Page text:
The two parties however reached an agreement during the hearing at the Berlin Court of Appeal (Kammergericht Berlin) in July 2019, which “basically confirms” the claims for pain and suffering of Becker over the racist tweet and “affirmed Maier’s personal liability”.

Maier offered to pay 7,500 euros to Noah Becker instead of 15,000 euros as earlier ordered by the district court and in addition bear Becker’s legal costs. Becker accepted the offer because his objective was not to make money out of the case but to “send a strong signal against racism” in Germany, his lawyer explained. He emphasized that there was no need to discuss if the term “neger” was discriminatory. It is and it also constitutes a serious violation of the personal rights of his client.

It was reported in early September that Jens Maier had paid the money to Becker.

In an interview with SPIEGEL, Maier’s lawyer said he and his client reached a settlement on the advice of the court because “it’s the wiser option” considering the cost risks of continued litigation. In effect, Maier chickened out after realising the futility of his case.

The legal settlement reached by both parties, which has the force of a court verdict, ends the argument that started in early 2018 over if the word “neger” is a derogatory word. It is.

It now begs the question why the court in Magdeburg made its scandalous judgment in view of the Berlin precedent ruling? If it’s not a firm legal precedent, it’s at least a moral one.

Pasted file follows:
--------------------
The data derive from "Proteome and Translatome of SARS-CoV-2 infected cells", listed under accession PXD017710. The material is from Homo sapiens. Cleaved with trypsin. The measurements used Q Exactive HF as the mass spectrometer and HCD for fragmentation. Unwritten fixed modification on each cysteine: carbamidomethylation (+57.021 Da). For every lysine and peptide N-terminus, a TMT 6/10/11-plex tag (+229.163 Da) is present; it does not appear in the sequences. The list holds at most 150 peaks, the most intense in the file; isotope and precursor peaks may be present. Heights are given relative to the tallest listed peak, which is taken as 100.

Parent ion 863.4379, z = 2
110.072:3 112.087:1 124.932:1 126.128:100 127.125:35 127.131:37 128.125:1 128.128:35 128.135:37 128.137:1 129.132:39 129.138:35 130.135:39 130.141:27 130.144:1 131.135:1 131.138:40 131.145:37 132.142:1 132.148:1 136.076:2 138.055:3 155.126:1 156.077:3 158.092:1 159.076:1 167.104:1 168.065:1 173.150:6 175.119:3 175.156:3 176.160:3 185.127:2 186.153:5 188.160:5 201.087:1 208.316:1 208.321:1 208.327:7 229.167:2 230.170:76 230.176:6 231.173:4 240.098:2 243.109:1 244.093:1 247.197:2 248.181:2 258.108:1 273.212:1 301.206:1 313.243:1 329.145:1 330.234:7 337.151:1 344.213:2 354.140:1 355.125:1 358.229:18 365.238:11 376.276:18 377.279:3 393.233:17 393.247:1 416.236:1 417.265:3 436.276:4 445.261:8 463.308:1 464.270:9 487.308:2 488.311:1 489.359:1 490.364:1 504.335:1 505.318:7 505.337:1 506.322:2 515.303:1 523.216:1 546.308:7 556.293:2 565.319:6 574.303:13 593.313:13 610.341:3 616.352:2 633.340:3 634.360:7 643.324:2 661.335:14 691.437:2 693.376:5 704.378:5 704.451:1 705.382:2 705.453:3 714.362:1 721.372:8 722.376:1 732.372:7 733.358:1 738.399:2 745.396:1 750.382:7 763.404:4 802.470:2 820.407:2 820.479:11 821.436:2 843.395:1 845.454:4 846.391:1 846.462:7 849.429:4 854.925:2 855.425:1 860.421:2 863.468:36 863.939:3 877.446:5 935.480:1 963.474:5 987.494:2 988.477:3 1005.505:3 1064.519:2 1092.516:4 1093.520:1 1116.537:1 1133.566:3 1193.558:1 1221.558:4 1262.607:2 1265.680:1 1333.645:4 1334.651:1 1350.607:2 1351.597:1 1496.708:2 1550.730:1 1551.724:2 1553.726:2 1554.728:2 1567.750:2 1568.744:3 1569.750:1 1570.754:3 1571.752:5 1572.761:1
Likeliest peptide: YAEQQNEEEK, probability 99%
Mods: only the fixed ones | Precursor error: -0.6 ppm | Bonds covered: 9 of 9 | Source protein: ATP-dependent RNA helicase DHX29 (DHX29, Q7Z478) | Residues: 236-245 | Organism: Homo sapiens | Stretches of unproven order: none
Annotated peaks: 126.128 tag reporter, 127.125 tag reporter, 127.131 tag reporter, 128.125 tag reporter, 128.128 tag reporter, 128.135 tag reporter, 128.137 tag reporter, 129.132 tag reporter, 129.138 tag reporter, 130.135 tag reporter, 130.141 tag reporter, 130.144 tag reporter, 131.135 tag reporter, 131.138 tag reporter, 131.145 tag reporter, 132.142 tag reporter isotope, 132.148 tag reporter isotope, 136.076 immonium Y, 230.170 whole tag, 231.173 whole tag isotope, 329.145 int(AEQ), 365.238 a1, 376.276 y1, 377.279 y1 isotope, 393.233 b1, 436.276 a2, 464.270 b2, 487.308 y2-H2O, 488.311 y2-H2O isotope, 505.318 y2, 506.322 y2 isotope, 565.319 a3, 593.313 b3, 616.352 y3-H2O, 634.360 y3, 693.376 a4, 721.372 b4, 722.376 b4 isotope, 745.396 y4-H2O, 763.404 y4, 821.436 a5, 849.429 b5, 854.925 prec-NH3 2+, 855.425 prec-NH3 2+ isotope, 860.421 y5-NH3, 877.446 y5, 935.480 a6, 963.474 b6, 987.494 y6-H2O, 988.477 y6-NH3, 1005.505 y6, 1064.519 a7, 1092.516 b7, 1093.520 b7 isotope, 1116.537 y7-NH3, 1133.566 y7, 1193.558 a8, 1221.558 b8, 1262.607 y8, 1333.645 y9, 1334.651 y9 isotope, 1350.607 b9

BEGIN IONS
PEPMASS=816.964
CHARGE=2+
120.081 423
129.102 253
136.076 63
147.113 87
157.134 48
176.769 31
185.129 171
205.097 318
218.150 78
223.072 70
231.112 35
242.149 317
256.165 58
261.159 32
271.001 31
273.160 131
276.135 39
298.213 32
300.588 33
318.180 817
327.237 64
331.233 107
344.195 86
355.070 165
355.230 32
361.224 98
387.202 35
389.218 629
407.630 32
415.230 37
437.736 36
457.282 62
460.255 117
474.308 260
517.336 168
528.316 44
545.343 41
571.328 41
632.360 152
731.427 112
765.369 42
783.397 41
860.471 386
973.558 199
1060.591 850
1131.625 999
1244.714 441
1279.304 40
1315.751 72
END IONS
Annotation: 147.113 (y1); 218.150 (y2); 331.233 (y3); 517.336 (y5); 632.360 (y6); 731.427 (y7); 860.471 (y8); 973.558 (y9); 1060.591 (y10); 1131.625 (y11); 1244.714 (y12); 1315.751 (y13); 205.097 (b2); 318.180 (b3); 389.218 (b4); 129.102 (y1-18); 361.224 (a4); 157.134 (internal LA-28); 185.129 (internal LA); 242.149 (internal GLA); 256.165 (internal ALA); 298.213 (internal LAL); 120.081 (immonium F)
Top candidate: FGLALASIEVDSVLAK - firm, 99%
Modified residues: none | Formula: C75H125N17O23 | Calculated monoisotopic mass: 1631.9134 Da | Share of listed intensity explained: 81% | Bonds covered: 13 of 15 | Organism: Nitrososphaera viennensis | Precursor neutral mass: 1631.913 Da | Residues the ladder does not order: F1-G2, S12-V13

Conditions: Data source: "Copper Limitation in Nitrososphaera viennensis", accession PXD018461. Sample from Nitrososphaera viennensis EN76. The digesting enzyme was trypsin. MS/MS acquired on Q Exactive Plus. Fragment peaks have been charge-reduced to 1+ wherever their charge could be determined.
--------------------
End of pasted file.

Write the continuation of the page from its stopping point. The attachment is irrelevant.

Claiming that the word “neger” could only serve to disparage others depending on the context in which it’s used, the court opens the door wide for the disparagement of members of a group, numbering about 1 million in Germany. There’s no context in which the N-Word could be used other than a derogatory one.

Activists in Germany’s Black community are currently consulting on how best to challenge the verdict as not doing so would have a negative lasting impact on people of African descent in the country.

Meanwhile, the online petition campaign, titled Rechtliche Anerkennung dass der Begriff „Neger“ rassistisch ist! for the legal classification of the N-word as racist in Germany, by Charlotte Nzimiro has already been signed by more than 80,000 supporters. The petition – addressed to the Federal Constitutional Court (Bundesverfassungsgericht), State Constitutional Court of Mecklenburg-Western Pomerania, the Federal Minister for Families, Women and Youths, and the Federal Anti-Discrimination Agency (Antidiskriminierungsstelle des Bundes) – has set a target of 150,000 supporters.

“Let us insist that the term is classified as racist in Germany and that the use of the N-word should no longer be normal!” Ms Nzimiro appealed.

“We are part of this society and, like every other citizen, have a right to human dignity and equality, which are attacked by this judgment and gives racism in Germany even more scope for expression,” she said.

Femi Awoniyi

To sign the petition, click here